What’s ahead in 2019?
We asked four top executives from companies including Newmont Mining Corp. and Teck Resources Ltd. for their outlooks. From dealing with debt to dividends, to corporate-level acquisitions and asset sales, no one plans to stay still.
The Colorado-based miner intends to look at non-core assets that Barrick Gold Corp. may put up for sale after its merger: “If there’s something that’s attractive at the right value for us, we’d be interested.”
The gold market had become “numb’’ to macro drivers, including Brexit, but recent stock market volatility is attracting some generalist gold investors Fed policy could benefit gold if the U.S. dollar weakens in 2019 If trade tensions trigger a U.S. recession, Goldberg thinks the dip will be relatively flat
Junior companies are finding capital very tight, which presents opportunities for Newmont to buy into projects The industry has less distressed debt than in the recent past, but that could change if gold prices slide, especially below $1,050/oz The entire industry shifting to “value over volume”
Capital allocation will be a mix of debt reduction, dividend and reinvestment “‘Pay the debt as it comes due’ is how things look today given the current gold price” Actively trying to attract generalist investors with dividend.
Dividend is sustainable at 56 cents/year: Goldberg “That’s not going to bring back in the income investors, but it’ll at least demonstrate to those that have been keeping an eye on the space that we are focused on shareholder returns along with making good investments” Barrick’s half stake in the Kalgoorlie Super Pit is the only asset that Newmont is publicly interested in acquiring from its rival at this stage.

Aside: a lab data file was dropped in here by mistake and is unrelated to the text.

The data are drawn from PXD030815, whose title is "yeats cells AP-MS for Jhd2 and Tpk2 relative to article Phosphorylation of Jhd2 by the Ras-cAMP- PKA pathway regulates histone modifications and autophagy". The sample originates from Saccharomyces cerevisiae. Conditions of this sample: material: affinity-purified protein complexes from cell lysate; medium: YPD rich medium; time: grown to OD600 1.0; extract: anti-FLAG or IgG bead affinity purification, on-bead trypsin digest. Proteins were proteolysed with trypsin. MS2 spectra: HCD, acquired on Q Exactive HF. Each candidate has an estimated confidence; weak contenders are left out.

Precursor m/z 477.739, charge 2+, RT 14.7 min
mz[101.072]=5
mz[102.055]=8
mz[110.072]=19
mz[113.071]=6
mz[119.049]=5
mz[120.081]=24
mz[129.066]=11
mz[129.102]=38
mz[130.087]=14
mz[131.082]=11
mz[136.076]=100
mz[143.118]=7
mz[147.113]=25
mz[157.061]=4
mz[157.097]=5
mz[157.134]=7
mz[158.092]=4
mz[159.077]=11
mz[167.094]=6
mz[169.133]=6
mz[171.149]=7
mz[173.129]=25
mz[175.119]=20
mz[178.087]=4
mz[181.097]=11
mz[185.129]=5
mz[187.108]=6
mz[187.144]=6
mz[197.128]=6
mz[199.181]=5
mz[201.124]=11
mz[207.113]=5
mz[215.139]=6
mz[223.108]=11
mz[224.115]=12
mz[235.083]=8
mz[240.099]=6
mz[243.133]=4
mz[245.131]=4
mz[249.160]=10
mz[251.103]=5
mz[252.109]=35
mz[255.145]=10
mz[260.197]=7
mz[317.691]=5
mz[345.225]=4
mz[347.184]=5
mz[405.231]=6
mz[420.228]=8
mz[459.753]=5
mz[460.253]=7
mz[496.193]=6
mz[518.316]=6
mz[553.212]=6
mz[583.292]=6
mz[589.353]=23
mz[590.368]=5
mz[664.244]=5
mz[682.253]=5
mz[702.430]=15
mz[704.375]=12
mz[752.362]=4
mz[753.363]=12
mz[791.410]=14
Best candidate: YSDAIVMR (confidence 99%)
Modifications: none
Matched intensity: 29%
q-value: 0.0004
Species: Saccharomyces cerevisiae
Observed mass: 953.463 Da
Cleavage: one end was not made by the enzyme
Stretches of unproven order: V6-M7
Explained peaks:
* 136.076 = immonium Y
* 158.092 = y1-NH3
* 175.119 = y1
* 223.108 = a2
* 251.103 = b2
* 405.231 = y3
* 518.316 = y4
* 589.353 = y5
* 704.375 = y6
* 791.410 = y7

Newmont is interested in synergies with Barrick in Nevada, and will talk to their executives “when they’re ready.”
Copper market likely to remain “balanced” in $2.75-$3.00/lb range for first half of 2019 Structural deficit to take effect in second half “There’s not much the industry can do to fill that gap, and that should lead to stronger prices later” Deficit could be 4 million tons/year by 2027, assuming conservative 1.8 percent annual growth in copper consumption, equivalent to “13 QB2s” Met coal market has stabilized since participants switched from quarterly benchmark negotiations to 12-month rolling average
NOTE: Coal pricing changes for industry came into effect April 2017 $170 to $230 per metric ton seems a balanced range for 2019, Lindsay says Zinc market has the lowest inventories in a decade, plus large backwardation between spot and three-month futures indicates a very tight market.
Despite this, price is down from 2018 peak as market anticipates new global production will come on stream smoothly “If delays and disruptions occur, we’ll find out that the zinc market is still actually in deficit” Lindsay thinks the metal could trade at $1.64 to $2.04/lb by the first or second quarter of 2019
Expects flat year for acquisitions M&A to be damped not just by unwillingness to spend but also dearth of projects